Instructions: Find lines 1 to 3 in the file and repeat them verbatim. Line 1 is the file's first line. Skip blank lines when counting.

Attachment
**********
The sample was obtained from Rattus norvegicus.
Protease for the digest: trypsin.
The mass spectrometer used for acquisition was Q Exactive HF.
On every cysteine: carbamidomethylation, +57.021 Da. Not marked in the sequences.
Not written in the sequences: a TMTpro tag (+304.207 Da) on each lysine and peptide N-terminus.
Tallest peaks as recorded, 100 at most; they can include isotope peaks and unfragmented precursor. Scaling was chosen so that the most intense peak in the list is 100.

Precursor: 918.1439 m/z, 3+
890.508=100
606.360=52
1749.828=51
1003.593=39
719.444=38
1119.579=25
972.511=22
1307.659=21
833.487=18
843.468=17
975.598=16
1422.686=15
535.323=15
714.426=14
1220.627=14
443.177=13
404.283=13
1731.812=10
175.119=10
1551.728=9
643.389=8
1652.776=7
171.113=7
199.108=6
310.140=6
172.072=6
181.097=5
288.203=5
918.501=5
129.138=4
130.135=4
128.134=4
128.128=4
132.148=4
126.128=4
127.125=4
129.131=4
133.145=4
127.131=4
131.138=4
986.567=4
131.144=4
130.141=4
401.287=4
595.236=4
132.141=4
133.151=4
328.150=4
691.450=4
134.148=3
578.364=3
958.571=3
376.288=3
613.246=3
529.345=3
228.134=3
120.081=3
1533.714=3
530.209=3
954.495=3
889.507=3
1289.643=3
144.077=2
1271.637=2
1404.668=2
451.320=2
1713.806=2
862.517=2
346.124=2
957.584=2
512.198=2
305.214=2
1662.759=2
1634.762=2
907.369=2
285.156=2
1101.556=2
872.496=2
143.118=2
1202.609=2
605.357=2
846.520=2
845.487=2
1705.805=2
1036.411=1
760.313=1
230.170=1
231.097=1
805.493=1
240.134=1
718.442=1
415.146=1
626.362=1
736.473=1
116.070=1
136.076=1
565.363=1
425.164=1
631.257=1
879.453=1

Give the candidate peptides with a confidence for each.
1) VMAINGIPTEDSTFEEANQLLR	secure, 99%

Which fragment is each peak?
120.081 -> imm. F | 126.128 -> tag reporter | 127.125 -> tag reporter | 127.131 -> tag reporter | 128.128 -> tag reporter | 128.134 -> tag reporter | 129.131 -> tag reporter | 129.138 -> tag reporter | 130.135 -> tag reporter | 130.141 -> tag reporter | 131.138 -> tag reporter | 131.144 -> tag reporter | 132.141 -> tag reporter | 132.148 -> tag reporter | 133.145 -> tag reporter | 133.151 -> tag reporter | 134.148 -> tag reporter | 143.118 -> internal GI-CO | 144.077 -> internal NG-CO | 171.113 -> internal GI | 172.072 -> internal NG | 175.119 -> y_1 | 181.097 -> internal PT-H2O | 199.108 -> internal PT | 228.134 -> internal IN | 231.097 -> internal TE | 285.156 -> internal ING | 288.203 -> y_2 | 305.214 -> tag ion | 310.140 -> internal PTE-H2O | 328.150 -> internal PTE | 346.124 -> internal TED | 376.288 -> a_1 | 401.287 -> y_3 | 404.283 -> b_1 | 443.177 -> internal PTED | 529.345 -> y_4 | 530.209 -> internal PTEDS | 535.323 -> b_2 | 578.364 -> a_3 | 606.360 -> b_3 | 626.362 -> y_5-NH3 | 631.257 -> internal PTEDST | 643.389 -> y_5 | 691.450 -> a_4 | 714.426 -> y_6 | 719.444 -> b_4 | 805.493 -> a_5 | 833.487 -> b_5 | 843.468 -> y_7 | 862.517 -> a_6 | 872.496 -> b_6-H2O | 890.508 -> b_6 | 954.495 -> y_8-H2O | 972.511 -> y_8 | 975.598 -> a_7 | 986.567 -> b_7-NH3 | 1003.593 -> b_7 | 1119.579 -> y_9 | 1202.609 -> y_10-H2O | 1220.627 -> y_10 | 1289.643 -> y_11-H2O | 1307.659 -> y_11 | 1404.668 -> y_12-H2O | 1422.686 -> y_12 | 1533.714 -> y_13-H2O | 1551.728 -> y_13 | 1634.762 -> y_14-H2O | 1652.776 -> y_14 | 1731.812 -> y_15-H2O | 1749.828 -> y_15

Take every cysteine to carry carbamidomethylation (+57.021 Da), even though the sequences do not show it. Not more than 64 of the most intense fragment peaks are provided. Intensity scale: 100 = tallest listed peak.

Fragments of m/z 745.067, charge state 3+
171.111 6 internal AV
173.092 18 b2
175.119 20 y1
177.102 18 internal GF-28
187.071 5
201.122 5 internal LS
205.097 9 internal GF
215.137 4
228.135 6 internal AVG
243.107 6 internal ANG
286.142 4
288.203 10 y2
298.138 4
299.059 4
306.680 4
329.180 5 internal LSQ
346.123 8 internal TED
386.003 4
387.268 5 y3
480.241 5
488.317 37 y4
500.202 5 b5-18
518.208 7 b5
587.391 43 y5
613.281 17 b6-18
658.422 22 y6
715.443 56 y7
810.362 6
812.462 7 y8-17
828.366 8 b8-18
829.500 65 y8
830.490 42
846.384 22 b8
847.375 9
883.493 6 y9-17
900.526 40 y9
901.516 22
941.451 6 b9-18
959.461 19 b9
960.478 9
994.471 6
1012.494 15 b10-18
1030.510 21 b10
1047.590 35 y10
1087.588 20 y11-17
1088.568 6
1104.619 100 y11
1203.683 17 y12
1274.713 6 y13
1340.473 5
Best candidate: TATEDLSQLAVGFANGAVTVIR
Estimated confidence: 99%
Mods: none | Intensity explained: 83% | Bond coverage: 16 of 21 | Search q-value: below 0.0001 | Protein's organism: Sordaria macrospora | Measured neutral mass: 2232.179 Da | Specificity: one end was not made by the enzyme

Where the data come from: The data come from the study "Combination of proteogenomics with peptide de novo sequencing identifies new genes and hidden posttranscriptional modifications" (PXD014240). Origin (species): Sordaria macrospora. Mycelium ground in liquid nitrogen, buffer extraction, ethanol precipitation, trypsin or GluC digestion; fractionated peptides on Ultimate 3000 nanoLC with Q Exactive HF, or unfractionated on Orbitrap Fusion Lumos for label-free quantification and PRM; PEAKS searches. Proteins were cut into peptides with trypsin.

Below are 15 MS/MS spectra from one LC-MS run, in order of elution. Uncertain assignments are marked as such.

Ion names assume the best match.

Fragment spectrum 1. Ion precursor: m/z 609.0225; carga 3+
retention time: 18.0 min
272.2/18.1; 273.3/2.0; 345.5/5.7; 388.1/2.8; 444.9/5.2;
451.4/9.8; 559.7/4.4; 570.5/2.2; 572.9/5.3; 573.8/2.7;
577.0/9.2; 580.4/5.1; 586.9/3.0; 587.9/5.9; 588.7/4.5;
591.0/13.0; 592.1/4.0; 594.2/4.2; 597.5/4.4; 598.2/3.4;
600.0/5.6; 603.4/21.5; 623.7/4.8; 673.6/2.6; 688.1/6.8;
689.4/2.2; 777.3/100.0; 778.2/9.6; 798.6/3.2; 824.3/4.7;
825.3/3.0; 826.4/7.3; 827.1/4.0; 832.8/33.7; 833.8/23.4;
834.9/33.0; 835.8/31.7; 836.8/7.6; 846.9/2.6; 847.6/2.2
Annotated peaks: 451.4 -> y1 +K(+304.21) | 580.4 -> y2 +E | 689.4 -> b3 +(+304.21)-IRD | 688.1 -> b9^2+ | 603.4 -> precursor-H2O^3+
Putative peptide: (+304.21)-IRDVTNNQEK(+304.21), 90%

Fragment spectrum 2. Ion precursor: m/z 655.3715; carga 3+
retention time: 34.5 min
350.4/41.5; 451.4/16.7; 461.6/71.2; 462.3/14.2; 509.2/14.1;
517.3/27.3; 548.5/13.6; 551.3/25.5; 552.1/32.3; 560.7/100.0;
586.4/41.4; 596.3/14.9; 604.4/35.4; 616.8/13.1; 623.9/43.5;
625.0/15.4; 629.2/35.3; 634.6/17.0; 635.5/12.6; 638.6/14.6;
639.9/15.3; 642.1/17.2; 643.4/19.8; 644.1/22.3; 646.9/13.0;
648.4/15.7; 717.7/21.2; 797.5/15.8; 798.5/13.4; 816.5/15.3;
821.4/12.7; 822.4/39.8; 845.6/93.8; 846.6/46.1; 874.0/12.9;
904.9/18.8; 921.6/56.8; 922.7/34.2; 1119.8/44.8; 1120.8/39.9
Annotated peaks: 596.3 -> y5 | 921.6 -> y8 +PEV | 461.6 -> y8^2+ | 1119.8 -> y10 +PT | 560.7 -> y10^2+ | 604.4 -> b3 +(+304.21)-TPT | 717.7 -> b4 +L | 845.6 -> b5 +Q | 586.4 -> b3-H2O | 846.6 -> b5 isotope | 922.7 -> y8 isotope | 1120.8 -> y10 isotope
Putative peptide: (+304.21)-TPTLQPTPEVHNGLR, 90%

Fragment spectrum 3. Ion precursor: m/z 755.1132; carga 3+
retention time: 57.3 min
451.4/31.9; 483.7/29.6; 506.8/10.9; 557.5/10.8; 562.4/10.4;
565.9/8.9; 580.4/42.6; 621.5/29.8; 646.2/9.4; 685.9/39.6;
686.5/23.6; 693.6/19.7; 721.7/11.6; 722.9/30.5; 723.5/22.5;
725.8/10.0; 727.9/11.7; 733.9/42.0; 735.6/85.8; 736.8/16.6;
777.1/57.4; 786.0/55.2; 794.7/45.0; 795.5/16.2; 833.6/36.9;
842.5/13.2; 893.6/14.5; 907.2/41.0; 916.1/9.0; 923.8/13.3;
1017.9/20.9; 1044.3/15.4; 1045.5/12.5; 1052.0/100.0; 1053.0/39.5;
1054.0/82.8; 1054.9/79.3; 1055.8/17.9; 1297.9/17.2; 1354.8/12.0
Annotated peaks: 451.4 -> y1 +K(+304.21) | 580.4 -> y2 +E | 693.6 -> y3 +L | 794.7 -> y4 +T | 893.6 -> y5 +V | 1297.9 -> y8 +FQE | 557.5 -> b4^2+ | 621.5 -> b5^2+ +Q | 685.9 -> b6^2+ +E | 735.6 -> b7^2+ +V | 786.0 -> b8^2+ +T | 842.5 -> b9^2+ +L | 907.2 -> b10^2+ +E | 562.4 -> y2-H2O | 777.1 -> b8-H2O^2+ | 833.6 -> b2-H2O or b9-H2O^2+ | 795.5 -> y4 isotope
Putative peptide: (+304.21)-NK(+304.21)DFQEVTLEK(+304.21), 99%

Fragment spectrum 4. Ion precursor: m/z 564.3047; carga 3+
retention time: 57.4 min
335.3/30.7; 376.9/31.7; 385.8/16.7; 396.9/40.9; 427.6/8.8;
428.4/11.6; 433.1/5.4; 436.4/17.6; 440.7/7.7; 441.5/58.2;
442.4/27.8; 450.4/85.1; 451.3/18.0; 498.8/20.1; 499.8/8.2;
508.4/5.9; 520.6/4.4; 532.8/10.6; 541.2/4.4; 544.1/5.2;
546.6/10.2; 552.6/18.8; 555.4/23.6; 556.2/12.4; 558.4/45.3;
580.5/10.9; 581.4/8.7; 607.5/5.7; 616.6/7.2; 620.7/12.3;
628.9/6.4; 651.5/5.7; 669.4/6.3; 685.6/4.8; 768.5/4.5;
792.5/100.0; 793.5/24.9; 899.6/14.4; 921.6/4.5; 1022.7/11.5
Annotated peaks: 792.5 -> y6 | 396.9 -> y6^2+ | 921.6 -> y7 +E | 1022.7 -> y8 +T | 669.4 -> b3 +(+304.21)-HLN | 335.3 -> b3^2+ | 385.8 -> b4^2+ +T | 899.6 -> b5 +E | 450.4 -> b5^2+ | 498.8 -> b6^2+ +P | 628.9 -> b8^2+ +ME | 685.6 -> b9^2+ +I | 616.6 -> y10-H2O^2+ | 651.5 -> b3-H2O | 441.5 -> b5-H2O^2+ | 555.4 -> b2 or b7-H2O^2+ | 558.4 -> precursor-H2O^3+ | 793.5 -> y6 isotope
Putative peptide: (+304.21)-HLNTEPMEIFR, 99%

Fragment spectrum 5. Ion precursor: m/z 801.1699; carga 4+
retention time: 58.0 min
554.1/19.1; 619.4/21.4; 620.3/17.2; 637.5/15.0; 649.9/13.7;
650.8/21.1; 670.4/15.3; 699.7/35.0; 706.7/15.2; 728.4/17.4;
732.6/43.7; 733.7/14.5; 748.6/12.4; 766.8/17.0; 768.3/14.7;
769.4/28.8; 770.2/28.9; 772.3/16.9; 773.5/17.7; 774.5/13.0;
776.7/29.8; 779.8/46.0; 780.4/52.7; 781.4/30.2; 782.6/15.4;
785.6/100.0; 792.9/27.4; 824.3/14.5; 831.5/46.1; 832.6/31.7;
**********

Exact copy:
The sample was obtained from Rattus norvegicus.
Protease for the digest: trypsin.
The mass spectrometer used for acquisition was Q Exactive HF.